The quality of your stored cement can be compromised by the conditions on top of and inside your cement silo. In fact, no matter the design or the materials stored, silos are susceptible to material flow issues. Material flow that is unimpeded by moisture or other issues is essential for smooth operations and the continued functionality of your silo.
To prevent stored cement from setting inside the silo due to moisture and humidity levels, the structure must be completely watertight. Even the smallest leaks in silo roofs and walls can damage your stored cement and result in material flow issues. Ambient humidity levels can also cause some materials to set. If you do aerate stored materials, it is essential to use an air dryer system to help lower the ambient humidity level in your silo. You should also avoid over aerating stored materials as excess aeration can pump unneeded moist air into the silo, which may lead to hydration of the cement. Hydrating occurs when moisture mixes with stored material and causes it to solidify within the silo (cement is highly susceptible to hydrating). When this happens, the cement can expand and cause added wall pressure, increasing the likelihood of structural failure.
Silo Maintenance Schedules
Verify during inspections that regular preventive maintenance measures are being followed. Essential maintenance includes exterior waterproof coatings and keeping your air pad and air stones in good operational condition. Silo maintenance should also include a routine professional cleaning and regular, complete silo emptying.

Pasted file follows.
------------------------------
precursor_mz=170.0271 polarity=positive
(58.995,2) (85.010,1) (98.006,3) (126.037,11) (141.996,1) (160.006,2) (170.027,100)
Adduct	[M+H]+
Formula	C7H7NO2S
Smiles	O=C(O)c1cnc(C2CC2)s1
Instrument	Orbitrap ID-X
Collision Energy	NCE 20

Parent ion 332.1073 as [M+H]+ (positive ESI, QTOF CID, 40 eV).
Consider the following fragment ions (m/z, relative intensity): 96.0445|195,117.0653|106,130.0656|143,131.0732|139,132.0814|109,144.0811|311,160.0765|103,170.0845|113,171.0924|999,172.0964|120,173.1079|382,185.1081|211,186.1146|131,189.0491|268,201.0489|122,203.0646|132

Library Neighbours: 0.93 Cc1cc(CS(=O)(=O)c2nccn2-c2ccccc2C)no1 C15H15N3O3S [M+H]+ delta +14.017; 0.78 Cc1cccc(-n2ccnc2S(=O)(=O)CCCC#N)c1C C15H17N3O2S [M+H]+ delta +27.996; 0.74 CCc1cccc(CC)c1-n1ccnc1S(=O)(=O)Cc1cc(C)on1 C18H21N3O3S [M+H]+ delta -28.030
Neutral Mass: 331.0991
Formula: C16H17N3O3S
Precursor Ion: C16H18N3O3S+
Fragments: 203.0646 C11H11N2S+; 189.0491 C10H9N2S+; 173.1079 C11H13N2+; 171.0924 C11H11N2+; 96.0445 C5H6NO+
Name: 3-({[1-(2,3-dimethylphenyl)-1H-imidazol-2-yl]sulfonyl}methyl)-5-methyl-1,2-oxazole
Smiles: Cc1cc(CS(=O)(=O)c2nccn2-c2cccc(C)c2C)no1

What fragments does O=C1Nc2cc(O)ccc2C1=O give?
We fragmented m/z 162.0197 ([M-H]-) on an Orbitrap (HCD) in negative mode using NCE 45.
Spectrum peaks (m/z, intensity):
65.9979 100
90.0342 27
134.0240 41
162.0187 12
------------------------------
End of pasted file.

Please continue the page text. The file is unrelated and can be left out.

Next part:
Of these measures, one of the most important is regular emptying. Silos that are regularly emptied and refilled are less likely to experience buildup issues that can be seen in silos that are kept topped off. Regularly emptied silos need professional cleaning less frequently and are less likely to experience problems, such as material compacting and hydrating.
The importance of inspecting your silo on a regular basis and making sure your structure is protected from the elements, especially the roof, is the focus of one of our recent case studies, which specifically examines a leaking concrete silo roof, with cement stored inside.